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The Greek noun aphedron is a term for latrine.

The word occurs twice in the New Testament (Matthew 15:17, Mark 7:19) and was unknown in classical texts. The Vulgate rendered the term secessus, latrine.[1] Wycliffe avoided the reference to a privy with "and beneath it goeth out," while Martin Luther translated the word as natürliche Gang ("natural course"),[2] though Tyndale's "and goeth out into the draught" is more clear. Perhaps due in part to Luther's "natural course," various 18th and 19th Century scholars assumed it was a euphemism for the human bowel.[3] However the discovery and publication of an inscription at Pergamon confirmed that the word does, as per Latin secessus, in fact mean latrine.[4] [5]

Further the Mark 7:19 verse says "out into the afedron, cleaning all meats" which makes no sense if the meat is still lodged in the lower intestine.[6]


The following is a transcription and translation of the relevant text from Lex de astynomis Pergamenorum ("Law of the town clerks of Pergamon") following the Greek text as published by Klaffenbach (1954).[7][8]

483.220 ΑΦΕΔΡΩΝΩΝ = Concerning privies.
ΟΙ ΑΣΤΥΝΟΜΟΙ = the town clerks ΕΠΙΜΕΛΕΙΑΝ = care (f.acc.) ΠΟΙΕΙΣΘΩΣΑΝ = shall make ΤΩΝ ΤΕ = of the ΔΗΜΟΣΙΩΝ = public ΑΦΕΔΡΩΝΩΝ = privies, ΚΑΙ ΤΩΝ = and of ΕΞ ΑΥΤΩΝ = out of them ΥΠΟΝΟΜΩΝ = sewers pl. ΚΑΙ ΕΑΝ = and if ΤΙΝΕΣ = some ΜΗ ΣΤΕΓΝΟΙ = not covers/lids pl. ΥΠΑΡΧΩΣΙΝ = already in existence ΚΑΙ ΤΩΝ.... = and of.... (text broken)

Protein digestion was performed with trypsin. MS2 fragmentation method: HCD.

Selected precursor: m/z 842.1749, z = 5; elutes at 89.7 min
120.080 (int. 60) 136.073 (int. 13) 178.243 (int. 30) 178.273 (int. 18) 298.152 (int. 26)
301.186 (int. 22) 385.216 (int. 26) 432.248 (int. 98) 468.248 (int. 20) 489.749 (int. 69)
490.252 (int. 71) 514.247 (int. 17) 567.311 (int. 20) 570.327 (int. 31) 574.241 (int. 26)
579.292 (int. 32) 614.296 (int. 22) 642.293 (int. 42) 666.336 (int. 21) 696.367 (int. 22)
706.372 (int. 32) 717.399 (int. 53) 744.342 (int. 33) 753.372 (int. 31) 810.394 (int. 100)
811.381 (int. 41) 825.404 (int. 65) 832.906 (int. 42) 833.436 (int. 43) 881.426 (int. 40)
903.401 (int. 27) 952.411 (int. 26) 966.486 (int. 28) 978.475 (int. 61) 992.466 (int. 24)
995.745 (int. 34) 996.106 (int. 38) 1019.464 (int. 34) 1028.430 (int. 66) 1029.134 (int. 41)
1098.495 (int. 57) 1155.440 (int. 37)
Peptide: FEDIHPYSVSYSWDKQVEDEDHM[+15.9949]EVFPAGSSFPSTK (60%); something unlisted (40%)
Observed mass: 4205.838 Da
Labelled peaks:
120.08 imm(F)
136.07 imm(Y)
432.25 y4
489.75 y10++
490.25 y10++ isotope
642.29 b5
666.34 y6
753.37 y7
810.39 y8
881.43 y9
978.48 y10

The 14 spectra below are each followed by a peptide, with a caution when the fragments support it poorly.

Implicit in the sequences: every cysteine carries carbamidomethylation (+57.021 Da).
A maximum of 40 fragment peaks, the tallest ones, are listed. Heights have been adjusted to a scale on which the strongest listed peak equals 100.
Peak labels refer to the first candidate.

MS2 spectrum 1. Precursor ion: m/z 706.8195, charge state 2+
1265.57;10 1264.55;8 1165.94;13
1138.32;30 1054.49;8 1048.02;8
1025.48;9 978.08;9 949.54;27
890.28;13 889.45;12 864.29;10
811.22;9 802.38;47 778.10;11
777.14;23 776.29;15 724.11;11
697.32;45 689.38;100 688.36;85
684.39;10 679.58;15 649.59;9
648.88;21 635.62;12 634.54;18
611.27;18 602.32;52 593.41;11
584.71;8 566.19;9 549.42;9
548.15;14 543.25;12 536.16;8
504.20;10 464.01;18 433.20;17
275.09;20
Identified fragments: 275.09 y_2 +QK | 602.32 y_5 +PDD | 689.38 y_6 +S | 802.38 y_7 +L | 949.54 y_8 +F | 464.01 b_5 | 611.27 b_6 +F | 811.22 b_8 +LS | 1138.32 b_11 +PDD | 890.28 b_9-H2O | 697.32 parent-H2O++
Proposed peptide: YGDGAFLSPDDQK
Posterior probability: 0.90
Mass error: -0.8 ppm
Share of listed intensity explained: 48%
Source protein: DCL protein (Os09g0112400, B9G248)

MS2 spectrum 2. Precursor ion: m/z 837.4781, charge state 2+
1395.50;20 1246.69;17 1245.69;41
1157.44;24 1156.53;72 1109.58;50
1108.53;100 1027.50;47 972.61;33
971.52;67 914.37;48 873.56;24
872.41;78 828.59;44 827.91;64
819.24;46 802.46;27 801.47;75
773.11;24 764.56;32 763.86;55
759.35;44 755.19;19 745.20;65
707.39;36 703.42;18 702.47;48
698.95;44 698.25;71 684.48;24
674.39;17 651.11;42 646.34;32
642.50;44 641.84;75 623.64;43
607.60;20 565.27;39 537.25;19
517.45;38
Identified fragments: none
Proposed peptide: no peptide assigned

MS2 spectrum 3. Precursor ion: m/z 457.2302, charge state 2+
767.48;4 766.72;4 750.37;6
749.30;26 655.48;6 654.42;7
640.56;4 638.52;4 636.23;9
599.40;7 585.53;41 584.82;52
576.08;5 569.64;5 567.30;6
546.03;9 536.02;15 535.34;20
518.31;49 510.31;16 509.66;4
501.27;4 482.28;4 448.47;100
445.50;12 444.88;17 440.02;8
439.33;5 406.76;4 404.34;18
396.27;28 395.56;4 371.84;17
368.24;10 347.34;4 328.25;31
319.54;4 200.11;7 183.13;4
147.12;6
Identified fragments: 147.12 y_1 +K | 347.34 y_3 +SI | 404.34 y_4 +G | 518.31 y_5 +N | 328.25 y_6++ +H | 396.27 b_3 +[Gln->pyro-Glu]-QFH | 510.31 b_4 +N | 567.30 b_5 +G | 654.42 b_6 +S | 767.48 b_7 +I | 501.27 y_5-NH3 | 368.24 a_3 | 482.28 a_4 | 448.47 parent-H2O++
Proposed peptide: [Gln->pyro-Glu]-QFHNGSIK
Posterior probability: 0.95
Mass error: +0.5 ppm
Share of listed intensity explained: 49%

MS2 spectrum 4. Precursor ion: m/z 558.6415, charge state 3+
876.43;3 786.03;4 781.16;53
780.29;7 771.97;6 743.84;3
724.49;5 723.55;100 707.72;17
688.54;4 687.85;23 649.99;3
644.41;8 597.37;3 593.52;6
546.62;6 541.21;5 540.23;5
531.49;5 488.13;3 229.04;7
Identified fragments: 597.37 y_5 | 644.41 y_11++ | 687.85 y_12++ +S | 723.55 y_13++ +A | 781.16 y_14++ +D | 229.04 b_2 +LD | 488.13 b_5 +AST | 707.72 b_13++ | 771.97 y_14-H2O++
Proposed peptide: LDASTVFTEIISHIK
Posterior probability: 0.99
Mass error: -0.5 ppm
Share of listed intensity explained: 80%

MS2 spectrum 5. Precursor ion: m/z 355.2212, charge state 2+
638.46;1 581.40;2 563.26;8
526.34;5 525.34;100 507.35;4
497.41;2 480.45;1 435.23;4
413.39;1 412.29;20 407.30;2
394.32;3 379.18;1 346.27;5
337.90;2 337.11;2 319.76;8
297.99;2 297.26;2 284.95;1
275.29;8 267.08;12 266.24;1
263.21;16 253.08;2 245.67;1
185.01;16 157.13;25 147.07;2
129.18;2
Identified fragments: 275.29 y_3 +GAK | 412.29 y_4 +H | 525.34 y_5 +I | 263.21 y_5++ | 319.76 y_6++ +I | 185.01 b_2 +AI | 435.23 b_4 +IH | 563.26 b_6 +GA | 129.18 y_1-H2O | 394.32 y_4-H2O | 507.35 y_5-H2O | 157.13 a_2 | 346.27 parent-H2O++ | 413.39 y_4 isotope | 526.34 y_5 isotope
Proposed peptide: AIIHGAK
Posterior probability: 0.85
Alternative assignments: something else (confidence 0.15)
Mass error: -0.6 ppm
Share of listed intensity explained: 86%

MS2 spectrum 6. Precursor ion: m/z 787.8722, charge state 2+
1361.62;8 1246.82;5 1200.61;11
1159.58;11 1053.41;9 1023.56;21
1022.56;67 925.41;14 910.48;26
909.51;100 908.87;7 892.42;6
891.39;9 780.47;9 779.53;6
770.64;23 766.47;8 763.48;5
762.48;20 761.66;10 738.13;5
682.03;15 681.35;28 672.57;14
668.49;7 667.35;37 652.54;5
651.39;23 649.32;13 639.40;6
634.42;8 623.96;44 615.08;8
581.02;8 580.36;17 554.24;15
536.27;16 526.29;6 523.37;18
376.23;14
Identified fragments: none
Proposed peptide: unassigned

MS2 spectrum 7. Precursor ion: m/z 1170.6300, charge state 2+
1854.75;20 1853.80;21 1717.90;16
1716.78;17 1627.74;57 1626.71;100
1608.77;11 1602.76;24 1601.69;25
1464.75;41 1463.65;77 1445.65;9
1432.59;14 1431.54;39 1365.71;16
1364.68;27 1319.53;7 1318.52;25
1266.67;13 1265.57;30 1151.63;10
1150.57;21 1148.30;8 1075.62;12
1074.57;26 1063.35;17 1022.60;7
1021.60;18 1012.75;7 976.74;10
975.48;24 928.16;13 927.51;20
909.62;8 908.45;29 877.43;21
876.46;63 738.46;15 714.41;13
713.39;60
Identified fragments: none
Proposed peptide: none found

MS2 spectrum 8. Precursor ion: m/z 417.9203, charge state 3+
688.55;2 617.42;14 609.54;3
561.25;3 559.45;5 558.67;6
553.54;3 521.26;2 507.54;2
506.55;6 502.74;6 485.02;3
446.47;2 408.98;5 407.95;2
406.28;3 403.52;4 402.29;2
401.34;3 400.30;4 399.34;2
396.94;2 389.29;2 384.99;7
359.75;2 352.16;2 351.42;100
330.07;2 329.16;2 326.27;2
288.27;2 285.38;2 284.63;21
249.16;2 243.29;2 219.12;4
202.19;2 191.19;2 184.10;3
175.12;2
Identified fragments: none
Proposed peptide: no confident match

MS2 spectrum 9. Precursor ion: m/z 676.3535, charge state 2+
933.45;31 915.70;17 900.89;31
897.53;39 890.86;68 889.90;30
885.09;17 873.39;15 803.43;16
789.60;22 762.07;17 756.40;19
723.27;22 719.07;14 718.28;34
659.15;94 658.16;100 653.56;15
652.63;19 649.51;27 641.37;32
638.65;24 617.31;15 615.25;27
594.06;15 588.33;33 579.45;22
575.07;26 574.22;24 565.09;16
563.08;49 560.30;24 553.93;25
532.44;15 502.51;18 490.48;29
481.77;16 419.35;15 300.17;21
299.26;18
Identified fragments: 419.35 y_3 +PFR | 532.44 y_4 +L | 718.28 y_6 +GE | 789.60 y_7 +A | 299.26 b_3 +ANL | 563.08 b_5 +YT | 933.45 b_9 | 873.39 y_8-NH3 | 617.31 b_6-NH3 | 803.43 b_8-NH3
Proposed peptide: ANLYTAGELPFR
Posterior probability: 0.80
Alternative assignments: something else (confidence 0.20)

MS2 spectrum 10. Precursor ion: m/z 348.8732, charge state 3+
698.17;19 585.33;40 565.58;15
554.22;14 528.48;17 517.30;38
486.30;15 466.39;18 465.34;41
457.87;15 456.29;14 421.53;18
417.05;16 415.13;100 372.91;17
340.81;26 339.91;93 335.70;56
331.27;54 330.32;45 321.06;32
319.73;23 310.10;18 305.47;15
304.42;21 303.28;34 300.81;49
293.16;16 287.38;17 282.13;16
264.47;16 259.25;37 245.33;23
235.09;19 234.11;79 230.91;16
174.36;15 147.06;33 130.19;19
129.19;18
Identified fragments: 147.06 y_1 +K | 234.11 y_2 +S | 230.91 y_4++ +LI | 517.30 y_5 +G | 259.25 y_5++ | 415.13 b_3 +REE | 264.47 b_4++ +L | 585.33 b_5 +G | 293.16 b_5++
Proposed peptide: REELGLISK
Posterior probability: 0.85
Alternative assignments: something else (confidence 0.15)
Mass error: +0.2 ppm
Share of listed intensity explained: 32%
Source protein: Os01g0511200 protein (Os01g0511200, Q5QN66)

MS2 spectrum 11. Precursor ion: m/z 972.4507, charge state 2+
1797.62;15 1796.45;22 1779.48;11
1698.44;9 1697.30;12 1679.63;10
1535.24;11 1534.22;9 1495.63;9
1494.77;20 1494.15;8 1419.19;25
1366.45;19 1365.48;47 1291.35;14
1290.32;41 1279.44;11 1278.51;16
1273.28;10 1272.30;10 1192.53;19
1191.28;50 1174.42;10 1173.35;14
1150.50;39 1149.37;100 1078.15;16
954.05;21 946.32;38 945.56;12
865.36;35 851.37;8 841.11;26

Translation: Concerning WCs. The town clerks shall maintain the public WCs and their outpipes. And if some of them are not covered and of them... (text broken).


  1. ^ Vulgate 7:19 "quia non intrat in cor ejus, sed in ventrum vadit, et in secessum exit, purgans omnes escas?"
  2. ^ Markus 7:19 Denn es gehet nicht in sein Herz, sondern in den Bauch und gehet aus durch den natürlichen Gang, der alle Speise ausfeget. 1545
  3. ^ Robley Dunglison, Medical lexicon: a dictionary of medical science 1855, page 88.
  4. ^ "Perseus database". Archived from the original on 2009-12-02. Retrieved 2010-01-20.
  5. ^ Orientis Graeci Inscriptiones Selectae, ed. W. Dittenberger, Leipzig 1903-5 p.105
  6. ^ James Hope Moulton and George Milligan The Vocabulary of the Greek Testament
  7. ^ G. Klaffenbach, Lex de astynomis Pergamenorum (1954).
  8. ^ The nature and function of water, baths, bathing, and hygiene from ... - Page 252 Cynthia Kosso, Anne Scott - 2009 "Günther Klaffenbach, “Die Astynomeninschrift von Pergamon,” Abhandlungen der Deutschen Akademie der Wissenschaften zu Berlin. Klasse für Sprachen, Literatur und Kunst 6 (1953), 3–25 took charge of providing a full, yet strictly philological, commentary. "